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Discussion Starter · #1 ·
Getting closer and closer to getting this thing fired up.

This weekend, gonna tackle the valve adjustments and plugs. While there, I wanted to hand crank the engine. Been sitting unused about 25yrs. When I got it, the guy said he gave it a quick hand-crank and was ok, just hoping he squirted a bit of oil in there first.

Which leads me to my question...

Take the covers off, remove the plugs, then squirt some oil inside. Should I use the RotellaT? or something thinner? plus, when you add a small bit of oil, wouldn't it just lubricate the bottom edge not the entire circumference? I have a can of fogging spray, would that be better, get's onto all edges?

Then I guess remove that cap at the front with the Honda logo on it, stick a socket wrench on, and carefully/slowly turn counter-clockwise?
 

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The cap you remove doesn't have a Honda logo. It is the same as the timing inspection cap on the rear cover. The cap at the front is under the radiator about half way between the clutch cover;which has a Honda logo; and the oil filter. Use a 17mm six point socket. Turn in a clockwise direction as you face the front of the engine; the same direction you turn the engine when adjusting the valves or the timing chain tension.
 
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Discussion Starter · #4 · (Edited)
Oh, I thought it was behind this (not my engine, just grabbed off Google). Figured behind that would be where it was. Was looking through the manual but wasn't fully sure about direction. So standing fromt of the bike facing the engine, clockwise. Well, that tutorial I read may need a correction then. :D

So (in the photo) it's the spot directly below the bottom blade.

How about lubrication? Just a squirt in each, done... or should I be looking at something else since again, gravity will likely pool the little bit of oil in one spot and miss the rest of the wall.

CX0001.jpg
 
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Just for clarity, both the crank cap and the crank bolt are 17mm. Counter clockwise to remove the cap, and clockwise to roll the engine with the crank bolt.

Joel in the Couve
 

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My advice would be to add a little fogging oil in the cylinder when its at the bottom of the stroke on each cylinder, a few rotations, then when the motor is ready to be started and full of oil, pull the caps off the plugs and crank the motor to build up oil pressure before it starts. This way all the bearings that need oil won't be dry when starting
 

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Discussion Starter · #7 ·
Well, I have the old oil out, new filter and from the forum it was recommended to use the RotellaT, so put that in. Bought a set of feelers this week so figured time to tackle the engine. I knew to add oil and to hand crank, but, always figured the oil would go to one side and the rest of the cylinder would just be dry and get damaged. I used the fogging in my gas tank after I de-rusted the inside (flash rust only, otherwise tank is near mint minus patina). Still 1/3 can left so, will use that.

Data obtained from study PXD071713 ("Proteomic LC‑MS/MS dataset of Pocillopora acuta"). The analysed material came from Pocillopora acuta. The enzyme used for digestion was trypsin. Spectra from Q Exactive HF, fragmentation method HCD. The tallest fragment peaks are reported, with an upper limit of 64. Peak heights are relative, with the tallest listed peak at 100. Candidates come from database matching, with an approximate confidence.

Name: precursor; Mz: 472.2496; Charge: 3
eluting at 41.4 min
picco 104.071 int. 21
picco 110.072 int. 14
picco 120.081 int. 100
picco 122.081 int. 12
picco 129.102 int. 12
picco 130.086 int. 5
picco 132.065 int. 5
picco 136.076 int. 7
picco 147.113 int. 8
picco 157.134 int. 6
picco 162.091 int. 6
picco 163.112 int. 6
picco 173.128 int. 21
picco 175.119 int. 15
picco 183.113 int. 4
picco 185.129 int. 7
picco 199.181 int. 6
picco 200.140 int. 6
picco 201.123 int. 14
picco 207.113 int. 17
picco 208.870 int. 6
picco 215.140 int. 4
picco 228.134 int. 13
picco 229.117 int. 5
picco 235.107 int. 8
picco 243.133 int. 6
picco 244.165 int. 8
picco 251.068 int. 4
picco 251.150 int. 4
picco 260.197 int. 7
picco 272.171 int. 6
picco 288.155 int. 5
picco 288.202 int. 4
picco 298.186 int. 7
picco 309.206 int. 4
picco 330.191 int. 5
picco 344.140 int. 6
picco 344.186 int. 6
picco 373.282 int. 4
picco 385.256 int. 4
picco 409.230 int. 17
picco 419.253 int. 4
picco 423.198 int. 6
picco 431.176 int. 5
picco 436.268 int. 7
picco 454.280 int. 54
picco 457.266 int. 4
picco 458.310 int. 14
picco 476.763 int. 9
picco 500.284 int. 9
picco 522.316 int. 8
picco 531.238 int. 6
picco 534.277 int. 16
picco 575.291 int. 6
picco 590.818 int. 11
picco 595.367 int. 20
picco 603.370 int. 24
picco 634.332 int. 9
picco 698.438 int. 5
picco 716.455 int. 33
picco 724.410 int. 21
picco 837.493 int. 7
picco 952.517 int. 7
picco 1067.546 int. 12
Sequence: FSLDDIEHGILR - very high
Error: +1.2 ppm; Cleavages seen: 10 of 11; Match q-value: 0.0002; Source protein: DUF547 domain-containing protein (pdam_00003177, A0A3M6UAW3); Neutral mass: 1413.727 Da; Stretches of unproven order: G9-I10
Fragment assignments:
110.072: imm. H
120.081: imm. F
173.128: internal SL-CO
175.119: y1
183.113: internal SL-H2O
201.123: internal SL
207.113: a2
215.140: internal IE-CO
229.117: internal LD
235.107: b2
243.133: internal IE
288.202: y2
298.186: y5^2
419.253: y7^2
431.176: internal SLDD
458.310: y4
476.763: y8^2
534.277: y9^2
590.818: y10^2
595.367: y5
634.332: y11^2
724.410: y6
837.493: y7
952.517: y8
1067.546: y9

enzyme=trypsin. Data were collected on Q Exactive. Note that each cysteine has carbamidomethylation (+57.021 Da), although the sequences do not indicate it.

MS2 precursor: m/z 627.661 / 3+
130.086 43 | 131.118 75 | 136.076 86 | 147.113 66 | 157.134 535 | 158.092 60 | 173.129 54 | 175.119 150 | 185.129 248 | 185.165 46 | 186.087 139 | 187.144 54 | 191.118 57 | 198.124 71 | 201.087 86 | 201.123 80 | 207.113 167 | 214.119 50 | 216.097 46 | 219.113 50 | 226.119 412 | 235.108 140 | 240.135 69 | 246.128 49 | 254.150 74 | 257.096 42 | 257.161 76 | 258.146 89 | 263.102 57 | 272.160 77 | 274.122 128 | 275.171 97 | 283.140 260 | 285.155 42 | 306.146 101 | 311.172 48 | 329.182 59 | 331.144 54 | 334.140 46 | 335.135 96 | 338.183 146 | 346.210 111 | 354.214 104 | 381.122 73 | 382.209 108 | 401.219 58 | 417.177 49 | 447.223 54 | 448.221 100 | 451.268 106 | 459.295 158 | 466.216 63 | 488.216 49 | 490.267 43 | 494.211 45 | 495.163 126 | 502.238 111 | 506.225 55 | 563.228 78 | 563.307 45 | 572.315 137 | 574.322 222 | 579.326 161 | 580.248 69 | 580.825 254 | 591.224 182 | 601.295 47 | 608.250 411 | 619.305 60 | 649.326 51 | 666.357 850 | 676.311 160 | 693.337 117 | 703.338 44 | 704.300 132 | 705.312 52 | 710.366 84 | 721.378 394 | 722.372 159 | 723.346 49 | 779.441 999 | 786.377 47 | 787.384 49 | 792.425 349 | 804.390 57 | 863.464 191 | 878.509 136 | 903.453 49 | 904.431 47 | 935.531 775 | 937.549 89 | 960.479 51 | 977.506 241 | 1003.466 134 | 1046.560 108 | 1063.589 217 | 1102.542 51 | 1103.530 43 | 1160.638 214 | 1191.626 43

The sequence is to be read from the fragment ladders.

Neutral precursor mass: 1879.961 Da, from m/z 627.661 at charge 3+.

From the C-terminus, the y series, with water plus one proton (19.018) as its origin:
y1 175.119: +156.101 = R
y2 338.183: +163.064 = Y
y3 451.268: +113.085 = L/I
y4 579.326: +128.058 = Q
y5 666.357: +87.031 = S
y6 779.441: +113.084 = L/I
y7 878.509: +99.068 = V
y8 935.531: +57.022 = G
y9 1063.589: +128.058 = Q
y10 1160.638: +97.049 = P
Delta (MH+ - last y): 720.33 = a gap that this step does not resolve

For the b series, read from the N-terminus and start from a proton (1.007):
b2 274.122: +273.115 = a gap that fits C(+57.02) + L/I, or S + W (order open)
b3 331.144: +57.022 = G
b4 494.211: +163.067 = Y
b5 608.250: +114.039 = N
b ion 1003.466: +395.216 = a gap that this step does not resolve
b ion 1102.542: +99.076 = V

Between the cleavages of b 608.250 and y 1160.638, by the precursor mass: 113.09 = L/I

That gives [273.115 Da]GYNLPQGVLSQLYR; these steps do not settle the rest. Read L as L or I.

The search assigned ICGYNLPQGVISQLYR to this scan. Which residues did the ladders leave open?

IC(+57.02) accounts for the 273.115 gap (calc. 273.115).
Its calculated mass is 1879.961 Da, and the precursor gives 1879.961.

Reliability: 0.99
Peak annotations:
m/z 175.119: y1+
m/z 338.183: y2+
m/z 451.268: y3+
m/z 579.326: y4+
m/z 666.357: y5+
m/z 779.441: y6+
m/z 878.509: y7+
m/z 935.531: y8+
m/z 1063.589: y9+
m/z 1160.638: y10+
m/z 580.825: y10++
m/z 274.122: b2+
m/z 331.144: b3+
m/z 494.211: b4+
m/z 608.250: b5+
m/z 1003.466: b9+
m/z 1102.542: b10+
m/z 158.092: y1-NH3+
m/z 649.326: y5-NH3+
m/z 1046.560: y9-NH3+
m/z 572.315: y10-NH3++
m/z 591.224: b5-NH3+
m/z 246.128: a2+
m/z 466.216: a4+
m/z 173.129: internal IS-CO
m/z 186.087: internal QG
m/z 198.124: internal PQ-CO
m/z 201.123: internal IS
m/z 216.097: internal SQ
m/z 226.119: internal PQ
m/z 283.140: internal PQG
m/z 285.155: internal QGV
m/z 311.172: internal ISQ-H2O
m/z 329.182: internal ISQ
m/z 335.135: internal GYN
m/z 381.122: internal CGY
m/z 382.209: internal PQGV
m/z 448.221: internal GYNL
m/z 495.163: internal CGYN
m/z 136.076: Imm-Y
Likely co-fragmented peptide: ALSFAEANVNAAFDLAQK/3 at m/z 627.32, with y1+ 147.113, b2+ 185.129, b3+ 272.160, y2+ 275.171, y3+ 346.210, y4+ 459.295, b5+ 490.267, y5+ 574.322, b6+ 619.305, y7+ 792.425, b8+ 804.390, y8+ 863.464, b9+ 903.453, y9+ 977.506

How much resistance should I expect? Should it be easy and smooth? or at what point should I ease up and realize their is a problem?

I'm at least a month from firing it up.... doing the small stuff now, cleaned the carbs, new MC/Clutch, front brake rebuilt, fluids all changed etc... waiting for a new brake line, and rubber carb plugs (stupid eBay China)... next pay day I'll finally get a battery and order the muffler pipes from Murray.

Plan is a cafe racer/bobber... but not modifying anything until it's running. But, when buying new stuff I'm buying stuff that will be used for the cafe racer, like, those small lithium batteries. Regular one will work right now, but don't see why I'd pay for it and pay for another in the winter when I change stuff around. That type of deal. So, when it's running, it's going to look a little ghetto/frankenstein. :D

Lots of small stuff to do first though... just trying to avoid rushing in and trying to start it and burn something out.
 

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Resistance will increase when the valves start to open,with plugs out you can see the piston at TDC with the valves closed. Every other stroke is TDC .
 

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I would check the cam chain if I were you. Use a dental mirror to look at the cam chain adjuster through the timing inspection port. Then with the engine at TDC on the compression stroke for the left cylinder loosen the adjuster fastener a turn or so and give it a lite rap with a hammer. Tighten the adjuster fastener and do the dental mirror inspection again. Check the Factory Service Manual for a better description of the process. :cool:
 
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